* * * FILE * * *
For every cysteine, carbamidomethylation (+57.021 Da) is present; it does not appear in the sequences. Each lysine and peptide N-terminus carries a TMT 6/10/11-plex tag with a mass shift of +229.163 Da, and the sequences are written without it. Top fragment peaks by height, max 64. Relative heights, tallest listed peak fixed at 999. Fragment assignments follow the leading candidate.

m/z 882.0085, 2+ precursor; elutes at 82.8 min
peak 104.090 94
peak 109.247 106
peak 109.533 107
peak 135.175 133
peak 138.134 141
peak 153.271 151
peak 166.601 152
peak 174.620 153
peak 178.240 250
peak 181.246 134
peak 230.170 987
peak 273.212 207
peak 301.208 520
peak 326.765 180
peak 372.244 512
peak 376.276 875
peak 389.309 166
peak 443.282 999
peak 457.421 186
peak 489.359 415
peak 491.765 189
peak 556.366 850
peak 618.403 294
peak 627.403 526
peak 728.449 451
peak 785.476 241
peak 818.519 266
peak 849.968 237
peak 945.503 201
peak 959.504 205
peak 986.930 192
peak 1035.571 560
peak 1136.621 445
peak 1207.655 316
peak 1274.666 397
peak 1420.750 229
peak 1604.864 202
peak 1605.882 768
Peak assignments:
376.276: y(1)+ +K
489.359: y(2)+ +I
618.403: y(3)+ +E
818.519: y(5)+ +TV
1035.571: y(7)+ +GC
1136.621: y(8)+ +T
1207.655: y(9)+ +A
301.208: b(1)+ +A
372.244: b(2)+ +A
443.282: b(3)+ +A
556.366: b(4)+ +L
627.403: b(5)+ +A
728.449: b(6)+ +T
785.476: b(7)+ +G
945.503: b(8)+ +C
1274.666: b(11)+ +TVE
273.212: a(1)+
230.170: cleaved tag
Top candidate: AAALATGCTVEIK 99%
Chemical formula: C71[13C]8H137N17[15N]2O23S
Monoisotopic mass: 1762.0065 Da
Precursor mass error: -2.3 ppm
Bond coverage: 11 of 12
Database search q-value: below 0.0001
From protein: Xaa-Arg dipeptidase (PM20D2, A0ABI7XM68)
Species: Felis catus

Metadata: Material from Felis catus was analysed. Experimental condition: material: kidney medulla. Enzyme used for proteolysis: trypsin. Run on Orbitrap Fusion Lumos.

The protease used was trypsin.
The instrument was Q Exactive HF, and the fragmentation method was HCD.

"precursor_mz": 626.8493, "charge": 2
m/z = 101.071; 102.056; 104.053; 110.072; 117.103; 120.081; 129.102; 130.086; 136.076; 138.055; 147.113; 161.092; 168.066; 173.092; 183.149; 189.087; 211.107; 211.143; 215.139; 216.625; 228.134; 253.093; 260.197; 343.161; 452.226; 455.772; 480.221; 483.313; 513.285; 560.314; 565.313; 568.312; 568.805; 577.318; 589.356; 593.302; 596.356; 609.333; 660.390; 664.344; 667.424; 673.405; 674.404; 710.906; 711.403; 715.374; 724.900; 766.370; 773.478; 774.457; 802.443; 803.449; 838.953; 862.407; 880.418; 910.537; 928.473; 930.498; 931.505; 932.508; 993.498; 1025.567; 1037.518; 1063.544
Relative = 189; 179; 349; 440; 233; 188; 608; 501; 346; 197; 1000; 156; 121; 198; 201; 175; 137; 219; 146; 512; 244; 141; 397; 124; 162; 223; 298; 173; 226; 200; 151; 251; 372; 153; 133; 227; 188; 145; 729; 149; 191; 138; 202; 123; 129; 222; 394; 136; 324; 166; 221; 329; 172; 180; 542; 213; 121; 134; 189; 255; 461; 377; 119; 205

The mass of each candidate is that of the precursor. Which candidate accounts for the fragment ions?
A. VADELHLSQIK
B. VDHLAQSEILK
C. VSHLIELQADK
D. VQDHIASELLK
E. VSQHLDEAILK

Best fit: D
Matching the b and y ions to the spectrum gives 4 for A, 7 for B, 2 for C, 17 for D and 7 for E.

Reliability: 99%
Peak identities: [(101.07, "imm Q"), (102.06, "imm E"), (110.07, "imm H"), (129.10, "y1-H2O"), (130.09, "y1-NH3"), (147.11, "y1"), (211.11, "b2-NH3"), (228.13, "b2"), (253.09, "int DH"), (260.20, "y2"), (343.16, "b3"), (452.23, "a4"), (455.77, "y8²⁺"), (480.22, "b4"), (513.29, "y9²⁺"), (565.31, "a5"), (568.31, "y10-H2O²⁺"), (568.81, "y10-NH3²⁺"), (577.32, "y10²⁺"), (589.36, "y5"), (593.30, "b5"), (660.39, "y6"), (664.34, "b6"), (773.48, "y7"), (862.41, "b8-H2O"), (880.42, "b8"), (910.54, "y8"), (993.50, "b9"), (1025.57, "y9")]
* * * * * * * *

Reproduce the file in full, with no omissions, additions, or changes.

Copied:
For every cysteine, carbamidomethylation (+57.021 Da) is present; it does not appear in the sequences. Each lysine and peptide N-terminus carries a TMT 6/10/11-plex tag with a mass shift of +229.163 Da, and the sequences are written without it. Top fragment peaks by height, max 64. Relative heights, tallest listed peak fixed at 999. Fragment assignments follow the leading candidate.

m/z 882.0085, 2+ precursor; elutes at 82.8 min
peak 104.090 94
peak 109.247 106
peak 109.533 107
peak 135.175 133
peak 138.134 141
peak 153.271 151
peak 166.601 152
peak 174.620 153
peak 178.240 250
peak 181.246 134
peak 230.170 987
peak 273.212 207
peak 301.208 520
peak 326.765 180
peak 372.244 512
peak 376.276 875
peak 389.309 166
peak 443.282 999
peak 457.421 186
peak 489.359 415
peak 491.765 189
peak 556.366 850
peak 618.403 294
peak 627.403 526
peak 728.449 451
peak 785.476 241
peak 818.519 266
peak 849.968 237
peak 945.503 201
peak 959.504 205
peak 986.930 192
peak 1035.571 560
peak 1136.621 445
peak 1207.655 316
peak 1274.666 397
peak 1420.750 229
peak 1604.864 202
peak 1605.882 768
Peak assignments:
376.276: y(1)+ +K
489.359: y(2)+ +I
618.403: y(3)+ +E
818.519: y(5)+ +TV
1035.571: y(7)+ +GC
1136.621: y(8)+ +T
1207.655: y(9)+ +A
301.208: b(1)+ +A
372.244: b(2)+ +A
443.282: b(3)+ +A
556.366: b(4)+ +L
627.403: b(5)+ +A
728.449: b(6)+ +T
785.476: b(7)+ +G
945.503: b(8)+ +C
1274.666: b(11)+ +TVE
273.212: a(1)+
230.170: cleaved tag
Top candidate: AAALATGCTVEIK 99%
Chemical formula: C71[13C]8H137N17[15N]2O23S
Monoisotopic mass: 1762.0065 Da
Precursor mass error: -2.3 ppm
Bond coverage: 11 of 12
Database search q-value: below 0.0001
From protein: Xaa-Arg dipeptidase (PM20D2, A0ABI7XM68)
Species: Felis catus

Metadata: Material from Felis catus was analysed. Experimental condition: material: kidney medulla. Enzyme used for proteolysis: trypsin. Run on Orbitrap Fusion Lumos.

The protease used was trypsin.
The instrument was Q Exactive HF, and the fragmentation method was HCD.

"precursor_mz": 626.8493, "charge": 2
m/z = 101.071; 102.056; 104.053; 110.072; 117.103; 120.081; 129.102; 130.086; 136.076; 138.055; 147.113; 161.092; 168.066; 173.092; 183.149; 189.087; 211.107; 211.143; 215.139; 216.625; 228.134; 253.093; 260.197; 343.161; 452.226; 455.772; 480.221; 483.313; 513.285; 560.314; 565.313; 568.312; 568.805; 577.318; 589.356; 593.302; 596.356; 609.333; 660.390; 664.344; 667.424; 673.405; 674.404; 710.906; 711.403; 715.374; 724.900; 766.370; 773.478; 774.457; 802.443; 803.449; 838.953; 862.407; 880.418; 910.537; 928.473; 930.498; 931.505; 932.508; 993.498; 1025.567; 1037.518; 1063.544
Relative = 189; 179; 349; 440; 233; 188; 608; 501; 346; 197; 1000; 156; 121; 198; 201; 175; 137; 219; 146; 512; 244; 141; 397; 124; 162; 223; 298; 173; 226; 200; 151; 251; 372; 153; 133; 227; 188; 145; 729; 149; 191; 138; 202; 123; 129; 222; 394; 136; 324; 166; 221; 329; 172; 180; 542; 213; 121; 134; 189; 255; 461; 377; 119; 205

The mass of each candidate is that of the precursor. Which candidate accounts for the fragment ions?
A. VADELHLSQIK
B. VDHLAQSEILK
C. VSHLIELQADK
D. VQDHIASELLK
E. VSQHLDEAILK

Best fit: D
Matching the b and y ions to the spectrum gives 4 for A, 7 for B, 2 for C, 17 for D and 7 for E.

Reliability: 99%
Peak identities: [(101.07, "imm Q"), (102.06, "imm E"), (110.07, "imm H"), (129.10, "y1-H2O"), (130.09, "y1-NH3"), (147.11, "y1"), (211.11, "b2-NH3"), (228.13, "b2"), (253.09, "int DH"), (260.20, "y2"), (343.16, "b3"), (452.23, "a4"), (455.77, "y8²⁺"), (480.22, "b4"), (513.29, "y9²⁺"), (565.31, "a5"), (568.31, "y10-H2O²⁺"), (568.81, "y10-NH3²⁺"), (577.32, "y10²⁺"), (589.36, "y5"), (593.30, "b5"), (660.39, "y6"), (664.34, "b6"), (773.48, "y7"), (862.41, "b8-H2O"), (880.42, "b8"), (910.54, "y8"), (993.50, "b9"), (1025.57, "y9")]